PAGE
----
Blog confidential: Putting the 'vice' in vice-chancellor

July 15, 2010

Each week, Dr Margot Feelbetter poses a dilemma and offers advice for readers to respond to online.

This week: Putting the 'vice' in vice-chancellor

I have followed this column for the past few months and have been intrigued by some of the scenarios discussed. To be frank, many of them are not far removed from the dilemmas I have experienced and the situations I have observed in the workplace.

My concern relates to a group of senior academics who are involved in activities I would describe as corrupt. Before I continue, I should say that I have gone to great lengths to make sure I cannot be identified. Call me paranoid, but I have sent this query by email from an internet cafe for fear of being discovered.

I realise you may question the seriousness of what I am about to tell you - and perhaps you won't be shocked by my disclosure - but here goes.

Our vice-chancellor recently hosted a very prestigious visit from a Chinese delegation, an event that had a great deal to do with "selling" certain professional qualifications and developing the university's overseas placements. Several leading managers, scholars and representatives from industry came over from China for a week and were wined and dined by senior staff.

I have it on good authority that the vice-chancellor took the group to a lap-dancing club as part of the "festivities". Need I say more?

I have also discovered that the "expenses" claimed by the vice-chancellor et al are excessive and that there has been creative accounting in relation to the costs associated with the escapade. But I am torn between blowing the whistle on what I consider to be corrupt behaviour and keeping my mouth shut, because I know the endgame will be financially beneficial for our university, which is heavily in debt.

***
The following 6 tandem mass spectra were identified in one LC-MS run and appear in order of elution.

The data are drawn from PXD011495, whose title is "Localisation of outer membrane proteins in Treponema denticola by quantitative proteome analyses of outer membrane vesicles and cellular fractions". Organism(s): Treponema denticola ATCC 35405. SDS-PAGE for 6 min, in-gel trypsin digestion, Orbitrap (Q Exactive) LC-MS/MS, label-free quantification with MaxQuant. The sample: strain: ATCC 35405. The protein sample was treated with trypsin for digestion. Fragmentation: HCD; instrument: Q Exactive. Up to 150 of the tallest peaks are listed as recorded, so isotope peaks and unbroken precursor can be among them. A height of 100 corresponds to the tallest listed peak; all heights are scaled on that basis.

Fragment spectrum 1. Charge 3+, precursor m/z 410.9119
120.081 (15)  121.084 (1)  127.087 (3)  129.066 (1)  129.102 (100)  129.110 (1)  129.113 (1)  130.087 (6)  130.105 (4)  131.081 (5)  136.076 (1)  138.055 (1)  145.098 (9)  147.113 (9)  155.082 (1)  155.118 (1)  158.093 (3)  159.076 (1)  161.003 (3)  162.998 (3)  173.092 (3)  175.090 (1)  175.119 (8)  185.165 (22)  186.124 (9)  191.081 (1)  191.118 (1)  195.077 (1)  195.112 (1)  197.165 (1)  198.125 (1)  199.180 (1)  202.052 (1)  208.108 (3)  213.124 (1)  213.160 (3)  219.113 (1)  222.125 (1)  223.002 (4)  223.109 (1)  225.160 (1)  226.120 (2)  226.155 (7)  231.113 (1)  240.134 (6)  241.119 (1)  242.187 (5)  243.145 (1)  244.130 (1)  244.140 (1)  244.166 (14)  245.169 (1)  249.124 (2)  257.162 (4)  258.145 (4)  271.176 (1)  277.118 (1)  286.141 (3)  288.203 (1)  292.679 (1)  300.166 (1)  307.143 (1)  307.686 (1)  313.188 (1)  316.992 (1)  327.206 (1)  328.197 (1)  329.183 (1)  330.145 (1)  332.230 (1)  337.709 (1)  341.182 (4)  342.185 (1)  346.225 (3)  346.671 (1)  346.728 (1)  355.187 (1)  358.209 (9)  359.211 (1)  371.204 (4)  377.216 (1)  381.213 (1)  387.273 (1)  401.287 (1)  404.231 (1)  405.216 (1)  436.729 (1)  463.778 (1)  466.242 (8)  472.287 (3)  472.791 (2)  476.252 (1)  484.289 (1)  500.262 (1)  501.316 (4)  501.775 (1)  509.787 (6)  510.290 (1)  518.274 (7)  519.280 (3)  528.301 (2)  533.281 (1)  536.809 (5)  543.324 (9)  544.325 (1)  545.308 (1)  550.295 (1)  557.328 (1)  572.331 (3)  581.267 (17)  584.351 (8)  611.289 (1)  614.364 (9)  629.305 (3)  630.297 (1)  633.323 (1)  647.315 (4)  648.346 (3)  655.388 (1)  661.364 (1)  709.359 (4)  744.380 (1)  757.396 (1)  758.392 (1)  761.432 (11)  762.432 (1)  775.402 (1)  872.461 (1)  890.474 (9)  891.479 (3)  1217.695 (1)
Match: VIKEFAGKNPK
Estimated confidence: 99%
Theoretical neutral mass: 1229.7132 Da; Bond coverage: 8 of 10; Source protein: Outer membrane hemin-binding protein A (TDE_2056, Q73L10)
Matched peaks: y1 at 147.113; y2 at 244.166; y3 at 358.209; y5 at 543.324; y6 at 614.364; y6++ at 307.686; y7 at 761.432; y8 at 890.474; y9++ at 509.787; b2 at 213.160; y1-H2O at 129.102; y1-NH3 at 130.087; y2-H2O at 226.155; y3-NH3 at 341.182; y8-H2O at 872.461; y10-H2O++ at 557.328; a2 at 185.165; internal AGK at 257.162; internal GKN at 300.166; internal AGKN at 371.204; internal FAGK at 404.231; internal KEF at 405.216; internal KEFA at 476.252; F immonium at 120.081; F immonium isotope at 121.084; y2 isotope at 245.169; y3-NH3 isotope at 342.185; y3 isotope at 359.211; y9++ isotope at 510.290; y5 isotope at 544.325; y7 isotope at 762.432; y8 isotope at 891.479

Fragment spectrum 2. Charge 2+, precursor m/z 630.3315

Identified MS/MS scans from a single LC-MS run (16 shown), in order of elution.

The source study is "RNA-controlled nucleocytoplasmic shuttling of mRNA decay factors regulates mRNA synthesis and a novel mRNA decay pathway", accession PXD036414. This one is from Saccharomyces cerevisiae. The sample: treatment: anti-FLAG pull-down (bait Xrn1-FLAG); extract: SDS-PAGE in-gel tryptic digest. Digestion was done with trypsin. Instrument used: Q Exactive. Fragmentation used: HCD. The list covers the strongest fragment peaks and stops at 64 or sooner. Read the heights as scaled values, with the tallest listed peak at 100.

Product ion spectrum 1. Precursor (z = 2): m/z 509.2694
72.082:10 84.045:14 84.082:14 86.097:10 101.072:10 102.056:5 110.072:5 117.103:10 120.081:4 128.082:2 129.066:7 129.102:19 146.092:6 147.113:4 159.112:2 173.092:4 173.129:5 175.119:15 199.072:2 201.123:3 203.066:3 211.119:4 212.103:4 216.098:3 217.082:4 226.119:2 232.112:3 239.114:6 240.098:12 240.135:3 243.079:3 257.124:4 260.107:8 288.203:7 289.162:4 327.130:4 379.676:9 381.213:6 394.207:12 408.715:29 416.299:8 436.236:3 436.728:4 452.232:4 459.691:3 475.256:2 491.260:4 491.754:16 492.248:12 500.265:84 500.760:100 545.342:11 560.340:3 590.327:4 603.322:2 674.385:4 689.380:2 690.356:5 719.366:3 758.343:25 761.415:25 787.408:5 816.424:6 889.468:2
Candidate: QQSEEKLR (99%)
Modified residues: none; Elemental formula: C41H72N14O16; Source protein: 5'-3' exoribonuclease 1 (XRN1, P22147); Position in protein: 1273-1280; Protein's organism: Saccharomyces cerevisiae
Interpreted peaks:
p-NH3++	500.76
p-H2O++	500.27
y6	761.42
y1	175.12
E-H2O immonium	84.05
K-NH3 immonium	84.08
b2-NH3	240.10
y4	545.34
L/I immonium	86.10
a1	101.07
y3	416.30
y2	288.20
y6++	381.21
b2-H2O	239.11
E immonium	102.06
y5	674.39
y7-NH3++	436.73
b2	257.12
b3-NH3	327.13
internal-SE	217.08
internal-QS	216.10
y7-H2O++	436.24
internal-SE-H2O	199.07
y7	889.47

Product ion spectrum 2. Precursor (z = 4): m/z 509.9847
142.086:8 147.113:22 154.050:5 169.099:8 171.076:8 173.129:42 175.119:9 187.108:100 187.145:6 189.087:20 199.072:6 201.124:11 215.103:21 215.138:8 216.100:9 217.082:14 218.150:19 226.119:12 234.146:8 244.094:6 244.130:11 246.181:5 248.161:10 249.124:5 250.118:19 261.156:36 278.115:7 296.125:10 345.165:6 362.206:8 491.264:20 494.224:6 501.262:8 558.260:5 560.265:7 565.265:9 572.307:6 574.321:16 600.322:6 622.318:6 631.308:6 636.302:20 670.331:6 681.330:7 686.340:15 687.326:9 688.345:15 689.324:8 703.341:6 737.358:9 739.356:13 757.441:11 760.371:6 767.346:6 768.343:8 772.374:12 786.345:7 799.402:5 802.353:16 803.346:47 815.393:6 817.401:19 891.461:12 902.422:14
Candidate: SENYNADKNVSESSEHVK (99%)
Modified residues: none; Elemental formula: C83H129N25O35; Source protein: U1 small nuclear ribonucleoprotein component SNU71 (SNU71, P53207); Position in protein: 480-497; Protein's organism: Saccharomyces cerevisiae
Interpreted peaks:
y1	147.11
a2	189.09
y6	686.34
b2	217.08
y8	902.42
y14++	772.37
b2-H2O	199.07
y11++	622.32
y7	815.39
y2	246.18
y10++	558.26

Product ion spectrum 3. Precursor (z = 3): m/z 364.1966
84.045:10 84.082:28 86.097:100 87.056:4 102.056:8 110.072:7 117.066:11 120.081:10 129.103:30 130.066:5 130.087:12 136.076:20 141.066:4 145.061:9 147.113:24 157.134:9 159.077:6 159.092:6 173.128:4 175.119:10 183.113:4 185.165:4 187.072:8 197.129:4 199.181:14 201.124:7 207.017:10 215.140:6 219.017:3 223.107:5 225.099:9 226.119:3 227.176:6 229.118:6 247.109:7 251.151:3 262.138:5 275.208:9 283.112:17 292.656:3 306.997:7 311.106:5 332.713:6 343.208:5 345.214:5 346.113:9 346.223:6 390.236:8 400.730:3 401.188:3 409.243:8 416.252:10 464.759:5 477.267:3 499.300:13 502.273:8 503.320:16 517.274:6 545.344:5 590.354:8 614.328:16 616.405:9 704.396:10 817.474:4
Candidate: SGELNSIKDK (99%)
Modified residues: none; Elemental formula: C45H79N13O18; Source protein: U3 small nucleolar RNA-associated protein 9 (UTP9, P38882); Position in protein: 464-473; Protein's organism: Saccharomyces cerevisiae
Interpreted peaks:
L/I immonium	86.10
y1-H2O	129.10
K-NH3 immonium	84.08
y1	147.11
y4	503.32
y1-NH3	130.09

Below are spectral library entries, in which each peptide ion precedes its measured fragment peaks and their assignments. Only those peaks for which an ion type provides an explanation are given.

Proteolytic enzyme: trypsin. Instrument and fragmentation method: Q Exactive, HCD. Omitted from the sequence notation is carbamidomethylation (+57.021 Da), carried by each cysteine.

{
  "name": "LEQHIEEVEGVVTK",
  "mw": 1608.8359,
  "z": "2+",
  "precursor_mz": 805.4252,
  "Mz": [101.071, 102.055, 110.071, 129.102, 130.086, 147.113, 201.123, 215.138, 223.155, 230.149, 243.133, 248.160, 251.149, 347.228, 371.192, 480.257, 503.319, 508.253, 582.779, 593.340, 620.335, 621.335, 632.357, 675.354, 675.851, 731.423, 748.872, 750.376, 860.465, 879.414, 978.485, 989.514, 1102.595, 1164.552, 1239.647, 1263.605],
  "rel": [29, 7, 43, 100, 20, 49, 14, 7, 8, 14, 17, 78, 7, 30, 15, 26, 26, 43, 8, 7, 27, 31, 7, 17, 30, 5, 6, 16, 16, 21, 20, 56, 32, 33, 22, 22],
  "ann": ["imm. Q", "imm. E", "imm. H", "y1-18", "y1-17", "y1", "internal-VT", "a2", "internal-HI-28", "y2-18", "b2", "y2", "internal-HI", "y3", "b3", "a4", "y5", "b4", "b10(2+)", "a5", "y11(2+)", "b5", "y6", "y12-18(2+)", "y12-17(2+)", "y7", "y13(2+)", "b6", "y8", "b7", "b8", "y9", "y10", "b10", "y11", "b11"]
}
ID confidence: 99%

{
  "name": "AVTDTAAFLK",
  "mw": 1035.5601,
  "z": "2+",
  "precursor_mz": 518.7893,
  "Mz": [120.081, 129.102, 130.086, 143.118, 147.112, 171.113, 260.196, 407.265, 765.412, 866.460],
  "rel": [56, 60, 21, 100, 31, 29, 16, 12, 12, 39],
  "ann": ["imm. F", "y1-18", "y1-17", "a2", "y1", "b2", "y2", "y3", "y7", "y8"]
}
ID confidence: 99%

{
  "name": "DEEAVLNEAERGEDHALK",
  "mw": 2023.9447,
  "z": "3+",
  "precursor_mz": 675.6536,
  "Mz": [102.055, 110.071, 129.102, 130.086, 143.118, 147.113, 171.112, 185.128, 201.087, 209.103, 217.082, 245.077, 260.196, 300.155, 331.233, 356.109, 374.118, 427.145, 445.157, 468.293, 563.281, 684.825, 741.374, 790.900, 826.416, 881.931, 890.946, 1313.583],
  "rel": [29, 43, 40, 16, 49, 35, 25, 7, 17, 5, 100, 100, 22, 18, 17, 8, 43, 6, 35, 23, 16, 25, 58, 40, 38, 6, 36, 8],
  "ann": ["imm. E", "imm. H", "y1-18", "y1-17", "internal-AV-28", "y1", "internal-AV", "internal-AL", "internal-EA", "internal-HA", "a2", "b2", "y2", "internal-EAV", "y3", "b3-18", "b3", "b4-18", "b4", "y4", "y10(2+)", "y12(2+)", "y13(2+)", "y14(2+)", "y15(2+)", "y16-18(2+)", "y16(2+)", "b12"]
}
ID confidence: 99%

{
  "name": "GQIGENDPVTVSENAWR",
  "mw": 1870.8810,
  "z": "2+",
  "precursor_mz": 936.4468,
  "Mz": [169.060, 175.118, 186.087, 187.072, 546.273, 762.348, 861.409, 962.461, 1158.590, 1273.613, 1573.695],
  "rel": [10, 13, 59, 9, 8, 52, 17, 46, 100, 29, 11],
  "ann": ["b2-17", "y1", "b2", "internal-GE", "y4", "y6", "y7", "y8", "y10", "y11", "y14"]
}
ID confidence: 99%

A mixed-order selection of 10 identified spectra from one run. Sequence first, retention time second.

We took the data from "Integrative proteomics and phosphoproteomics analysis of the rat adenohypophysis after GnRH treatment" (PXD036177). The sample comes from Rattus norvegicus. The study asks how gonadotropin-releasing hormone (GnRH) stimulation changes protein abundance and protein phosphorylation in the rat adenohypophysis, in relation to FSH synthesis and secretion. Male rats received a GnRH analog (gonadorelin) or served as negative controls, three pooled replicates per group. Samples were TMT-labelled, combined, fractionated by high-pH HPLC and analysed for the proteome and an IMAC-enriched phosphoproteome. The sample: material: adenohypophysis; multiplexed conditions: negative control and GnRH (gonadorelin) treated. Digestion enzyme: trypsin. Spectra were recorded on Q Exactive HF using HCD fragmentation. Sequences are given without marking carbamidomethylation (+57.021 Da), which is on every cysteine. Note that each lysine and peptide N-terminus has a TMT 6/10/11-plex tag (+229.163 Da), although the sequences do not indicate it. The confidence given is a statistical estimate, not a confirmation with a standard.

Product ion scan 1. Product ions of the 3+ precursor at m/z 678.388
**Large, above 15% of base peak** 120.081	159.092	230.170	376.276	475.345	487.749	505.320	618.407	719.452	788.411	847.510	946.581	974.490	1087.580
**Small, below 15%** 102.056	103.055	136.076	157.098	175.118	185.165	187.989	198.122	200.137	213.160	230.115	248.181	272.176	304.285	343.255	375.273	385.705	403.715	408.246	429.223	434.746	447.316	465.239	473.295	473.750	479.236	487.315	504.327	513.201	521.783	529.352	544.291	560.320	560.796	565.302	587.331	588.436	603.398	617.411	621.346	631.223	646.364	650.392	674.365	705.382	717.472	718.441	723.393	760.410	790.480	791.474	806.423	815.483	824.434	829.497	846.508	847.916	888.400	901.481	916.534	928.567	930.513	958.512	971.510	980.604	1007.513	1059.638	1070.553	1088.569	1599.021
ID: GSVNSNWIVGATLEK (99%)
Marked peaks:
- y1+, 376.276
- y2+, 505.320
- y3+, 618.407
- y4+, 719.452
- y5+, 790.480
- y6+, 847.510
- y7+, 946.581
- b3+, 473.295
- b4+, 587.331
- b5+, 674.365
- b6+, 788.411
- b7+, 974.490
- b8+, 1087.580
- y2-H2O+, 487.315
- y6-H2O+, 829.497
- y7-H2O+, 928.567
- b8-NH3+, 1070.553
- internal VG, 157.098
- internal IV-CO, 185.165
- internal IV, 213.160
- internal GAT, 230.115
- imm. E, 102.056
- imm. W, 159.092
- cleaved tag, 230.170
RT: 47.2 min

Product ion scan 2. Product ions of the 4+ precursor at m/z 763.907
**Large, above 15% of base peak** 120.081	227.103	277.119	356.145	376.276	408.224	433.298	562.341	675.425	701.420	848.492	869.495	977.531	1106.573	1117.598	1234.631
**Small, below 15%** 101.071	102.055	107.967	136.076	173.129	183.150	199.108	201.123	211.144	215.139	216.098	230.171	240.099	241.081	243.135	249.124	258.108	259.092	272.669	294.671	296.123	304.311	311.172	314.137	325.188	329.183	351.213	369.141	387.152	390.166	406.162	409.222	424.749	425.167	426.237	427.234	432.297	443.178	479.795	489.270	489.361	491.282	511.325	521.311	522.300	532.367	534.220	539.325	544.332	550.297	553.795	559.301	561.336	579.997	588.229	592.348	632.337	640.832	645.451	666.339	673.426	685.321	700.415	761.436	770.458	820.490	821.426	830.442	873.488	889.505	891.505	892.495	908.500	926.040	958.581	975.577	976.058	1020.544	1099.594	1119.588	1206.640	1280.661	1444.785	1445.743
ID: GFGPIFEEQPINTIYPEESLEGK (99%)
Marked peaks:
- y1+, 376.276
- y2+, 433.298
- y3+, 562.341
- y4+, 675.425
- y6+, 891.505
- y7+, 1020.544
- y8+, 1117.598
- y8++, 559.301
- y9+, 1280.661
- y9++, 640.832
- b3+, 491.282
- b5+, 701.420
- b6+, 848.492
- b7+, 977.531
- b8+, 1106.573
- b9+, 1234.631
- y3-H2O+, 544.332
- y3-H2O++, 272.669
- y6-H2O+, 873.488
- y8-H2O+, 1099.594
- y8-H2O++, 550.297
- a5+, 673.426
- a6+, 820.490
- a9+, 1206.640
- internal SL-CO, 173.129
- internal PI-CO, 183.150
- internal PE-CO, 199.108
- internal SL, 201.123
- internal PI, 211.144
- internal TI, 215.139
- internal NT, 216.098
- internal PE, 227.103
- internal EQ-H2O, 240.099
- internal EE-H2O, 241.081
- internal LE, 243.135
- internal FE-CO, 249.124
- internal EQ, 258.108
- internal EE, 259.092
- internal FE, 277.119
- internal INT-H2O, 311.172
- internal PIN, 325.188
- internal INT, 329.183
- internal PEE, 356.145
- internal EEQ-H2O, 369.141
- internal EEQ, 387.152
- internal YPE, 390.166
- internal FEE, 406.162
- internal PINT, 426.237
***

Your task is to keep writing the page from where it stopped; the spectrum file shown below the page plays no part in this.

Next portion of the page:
I need some guidance but cannot talk to any of my colleagues. I like to think I still have ethics and values, but if I handed over the evidence I have to, say, the newspapers, it would probably sound the professional death knell for some university staff. The stress is affecting my health: I can't sleep and had an anxiety attack last week. Any suggestions?

My advice to you is to keep quiet about the whole affair. The road to hell is paved with good intentions - and littered with whistleblowers who have come off worse (read Geoffrey Hunt's Whistleblowing in the Social Services: Public Accountability and Professional Practice for the evidence). The anxiety you are feeling is nothing compared with what you will experience should you take matters further.

So the gentlemen from China were taken to a lap-dancing club? It is sad behaviour from a bunch of pathetic men, true, but is it worth blowing the whistle about? No.

The creative accounting is a concern, but you need to take care, keep your head down and do nothing. I think you are a little unrealistic about the real world. I am not saying the behaviour is acceptable, but in this instance, is the game worth the candle?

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